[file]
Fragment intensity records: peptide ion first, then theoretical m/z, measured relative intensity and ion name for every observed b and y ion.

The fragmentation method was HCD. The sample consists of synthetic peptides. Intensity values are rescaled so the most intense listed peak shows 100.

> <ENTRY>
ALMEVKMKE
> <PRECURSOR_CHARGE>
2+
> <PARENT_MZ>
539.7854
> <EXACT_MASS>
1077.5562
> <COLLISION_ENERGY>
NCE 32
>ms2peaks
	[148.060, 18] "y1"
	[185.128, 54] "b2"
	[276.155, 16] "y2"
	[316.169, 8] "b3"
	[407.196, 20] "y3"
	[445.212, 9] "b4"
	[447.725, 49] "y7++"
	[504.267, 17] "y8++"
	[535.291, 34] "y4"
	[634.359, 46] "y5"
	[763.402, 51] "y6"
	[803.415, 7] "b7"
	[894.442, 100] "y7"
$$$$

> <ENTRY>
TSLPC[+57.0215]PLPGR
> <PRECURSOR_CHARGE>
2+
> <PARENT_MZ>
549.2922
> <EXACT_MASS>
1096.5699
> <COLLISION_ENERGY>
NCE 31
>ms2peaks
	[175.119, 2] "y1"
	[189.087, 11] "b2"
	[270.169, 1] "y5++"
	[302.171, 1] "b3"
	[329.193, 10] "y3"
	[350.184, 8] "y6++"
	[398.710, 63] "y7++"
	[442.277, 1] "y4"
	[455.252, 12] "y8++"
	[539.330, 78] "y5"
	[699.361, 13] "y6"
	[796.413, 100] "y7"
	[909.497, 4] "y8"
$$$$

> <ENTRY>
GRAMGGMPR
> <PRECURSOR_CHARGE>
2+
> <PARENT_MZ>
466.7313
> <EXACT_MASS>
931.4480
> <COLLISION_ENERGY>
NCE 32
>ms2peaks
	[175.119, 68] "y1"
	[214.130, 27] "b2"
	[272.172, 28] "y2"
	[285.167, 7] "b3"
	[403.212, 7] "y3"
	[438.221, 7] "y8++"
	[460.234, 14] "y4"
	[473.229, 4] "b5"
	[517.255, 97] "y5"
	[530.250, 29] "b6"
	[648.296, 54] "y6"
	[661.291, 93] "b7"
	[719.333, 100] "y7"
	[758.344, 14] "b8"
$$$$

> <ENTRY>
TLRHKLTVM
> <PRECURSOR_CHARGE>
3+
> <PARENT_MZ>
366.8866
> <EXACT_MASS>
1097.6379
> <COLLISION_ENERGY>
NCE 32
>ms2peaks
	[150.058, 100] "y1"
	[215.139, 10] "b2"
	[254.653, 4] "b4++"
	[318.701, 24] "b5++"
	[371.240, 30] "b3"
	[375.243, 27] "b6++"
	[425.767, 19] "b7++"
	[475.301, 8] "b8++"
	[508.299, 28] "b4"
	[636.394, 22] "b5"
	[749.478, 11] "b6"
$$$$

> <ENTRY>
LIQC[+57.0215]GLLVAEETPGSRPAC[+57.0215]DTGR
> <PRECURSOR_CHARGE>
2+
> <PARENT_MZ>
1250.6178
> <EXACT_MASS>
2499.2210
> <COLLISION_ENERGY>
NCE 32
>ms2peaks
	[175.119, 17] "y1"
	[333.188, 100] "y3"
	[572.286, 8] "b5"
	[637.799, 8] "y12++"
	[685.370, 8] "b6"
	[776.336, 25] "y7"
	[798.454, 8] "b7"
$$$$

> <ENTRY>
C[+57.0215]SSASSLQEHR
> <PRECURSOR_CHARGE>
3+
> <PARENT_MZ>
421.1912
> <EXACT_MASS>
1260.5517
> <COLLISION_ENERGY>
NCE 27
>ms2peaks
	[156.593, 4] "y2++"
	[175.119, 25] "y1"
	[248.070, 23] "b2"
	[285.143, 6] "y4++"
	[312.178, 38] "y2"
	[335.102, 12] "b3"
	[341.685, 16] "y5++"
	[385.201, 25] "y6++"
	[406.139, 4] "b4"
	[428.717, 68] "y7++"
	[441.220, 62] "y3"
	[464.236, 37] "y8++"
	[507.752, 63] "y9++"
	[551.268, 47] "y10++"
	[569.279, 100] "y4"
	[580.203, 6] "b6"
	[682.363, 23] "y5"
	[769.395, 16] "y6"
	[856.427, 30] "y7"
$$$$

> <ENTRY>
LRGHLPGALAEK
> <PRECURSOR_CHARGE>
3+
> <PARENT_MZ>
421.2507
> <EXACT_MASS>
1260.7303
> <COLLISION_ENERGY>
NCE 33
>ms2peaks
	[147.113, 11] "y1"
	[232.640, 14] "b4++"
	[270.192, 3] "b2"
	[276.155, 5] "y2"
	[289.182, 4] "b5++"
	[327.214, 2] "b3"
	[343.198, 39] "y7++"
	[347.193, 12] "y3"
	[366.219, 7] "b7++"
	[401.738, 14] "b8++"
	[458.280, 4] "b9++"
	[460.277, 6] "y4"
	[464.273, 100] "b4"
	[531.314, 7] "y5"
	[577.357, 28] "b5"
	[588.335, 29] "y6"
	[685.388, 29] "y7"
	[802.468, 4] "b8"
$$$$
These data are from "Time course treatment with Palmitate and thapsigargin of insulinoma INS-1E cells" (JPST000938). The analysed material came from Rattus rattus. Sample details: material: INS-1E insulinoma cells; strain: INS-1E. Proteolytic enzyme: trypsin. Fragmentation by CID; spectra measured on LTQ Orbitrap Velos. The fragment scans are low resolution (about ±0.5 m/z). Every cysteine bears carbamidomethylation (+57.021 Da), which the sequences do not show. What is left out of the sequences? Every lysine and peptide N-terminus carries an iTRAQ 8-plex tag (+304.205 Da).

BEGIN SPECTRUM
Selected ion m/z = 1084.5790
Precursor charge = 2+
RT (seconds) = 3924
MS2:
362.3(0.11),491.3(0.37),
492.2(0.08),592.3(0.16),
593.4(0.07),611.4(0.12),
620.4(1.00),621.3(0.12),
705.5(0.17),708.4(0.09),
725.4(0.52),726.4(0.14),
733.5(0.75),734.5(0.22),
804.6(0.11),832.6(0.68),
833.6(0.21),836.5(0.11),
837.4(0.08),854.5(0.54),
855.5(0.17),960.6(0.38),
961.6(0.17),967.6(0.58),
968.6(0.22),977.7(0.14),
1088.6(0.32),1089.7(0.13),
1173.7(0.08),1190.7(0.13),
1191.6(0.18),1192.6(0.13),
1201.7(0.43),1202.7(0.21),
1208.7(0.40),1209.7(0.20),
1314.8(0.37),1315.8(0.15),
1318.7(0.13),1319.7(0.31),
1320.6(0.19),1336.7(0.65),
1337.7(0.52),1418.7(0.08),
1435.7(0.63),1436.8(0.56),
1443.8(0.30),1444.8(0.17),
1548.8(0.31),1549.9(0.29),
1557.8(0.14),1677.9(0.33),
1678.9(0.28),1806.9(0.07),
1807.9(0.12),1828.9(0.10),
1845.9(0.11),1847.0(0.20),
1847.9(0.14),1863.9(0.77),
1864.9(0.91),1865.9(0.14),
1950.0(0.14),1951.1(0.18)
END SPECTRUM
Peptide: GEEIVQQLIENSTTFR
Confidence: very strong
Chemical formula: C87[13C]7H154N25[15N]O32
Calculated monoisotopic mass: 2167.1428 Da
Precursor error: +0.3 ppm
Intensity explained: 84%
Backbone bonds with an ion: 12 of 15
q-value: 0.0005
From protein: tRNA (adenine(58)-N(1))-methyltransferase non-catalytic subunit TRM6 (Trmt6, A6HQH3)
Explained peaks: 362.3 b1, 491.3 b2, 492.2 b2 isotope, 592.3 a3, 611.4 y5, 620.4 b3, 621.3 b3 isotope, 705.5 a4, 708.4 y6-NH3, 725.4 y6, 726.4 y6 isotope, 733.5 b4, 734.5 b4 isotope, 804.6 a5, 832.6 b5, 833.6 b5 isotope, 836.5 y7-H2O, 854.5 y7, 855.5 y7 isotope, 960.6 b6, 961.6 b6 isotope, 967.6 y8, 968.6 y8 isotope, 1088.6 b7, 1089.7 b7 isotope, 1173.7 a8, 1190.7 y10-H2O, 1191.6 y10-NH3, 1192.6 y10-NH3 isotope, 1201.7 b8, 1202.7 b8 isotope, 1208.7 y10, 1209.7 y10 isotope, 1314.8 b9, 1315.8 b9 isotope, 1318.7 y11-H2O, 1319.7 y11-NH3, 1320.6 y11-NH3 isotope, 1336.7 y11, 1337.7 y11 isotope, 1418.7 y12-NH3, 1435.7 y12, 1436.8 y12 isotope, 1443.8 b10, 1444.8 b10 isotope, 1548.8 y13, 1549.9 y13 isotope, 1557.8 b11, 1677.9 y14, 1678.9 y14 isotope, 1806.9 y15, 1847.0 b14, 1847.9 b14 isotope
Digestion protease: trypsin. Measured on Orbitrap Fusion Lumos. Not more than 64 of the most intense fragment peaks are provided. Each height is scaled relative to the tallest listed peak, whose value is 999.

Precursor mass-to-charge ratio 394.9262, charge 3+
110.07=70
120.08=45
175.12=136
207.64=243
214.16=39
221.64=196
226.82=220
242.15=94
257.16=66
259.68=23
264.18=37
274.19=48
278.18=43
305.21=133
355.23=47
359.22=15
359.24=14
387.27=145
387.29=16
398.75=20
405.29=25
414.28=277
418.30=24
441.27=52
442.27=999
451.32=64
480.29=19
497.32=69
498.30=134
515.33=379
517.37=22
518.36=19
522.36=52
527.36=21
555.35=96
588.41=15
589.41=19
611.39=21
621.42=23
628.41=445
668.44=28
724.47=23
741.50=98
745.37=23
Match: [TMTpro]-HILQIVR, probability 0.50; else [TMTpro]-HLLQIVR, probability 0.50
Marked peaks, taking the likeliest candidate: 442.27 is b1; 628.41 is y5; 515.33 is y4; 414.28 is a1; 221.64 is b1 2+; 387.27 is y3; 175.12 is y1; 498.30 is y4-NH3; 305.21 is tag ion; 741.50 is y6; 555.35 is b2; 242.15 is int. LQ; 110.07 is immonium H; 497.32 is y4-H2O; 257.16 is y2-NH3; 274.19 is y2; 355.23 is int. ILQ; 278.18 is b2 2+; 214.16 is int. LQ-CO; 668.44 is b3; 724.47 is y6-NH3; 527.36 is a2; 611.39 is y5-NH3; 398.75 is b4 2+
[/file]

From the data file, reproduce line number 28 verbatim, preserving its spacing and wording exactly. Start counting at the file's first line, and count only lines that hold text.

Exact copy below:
> <ENTRY>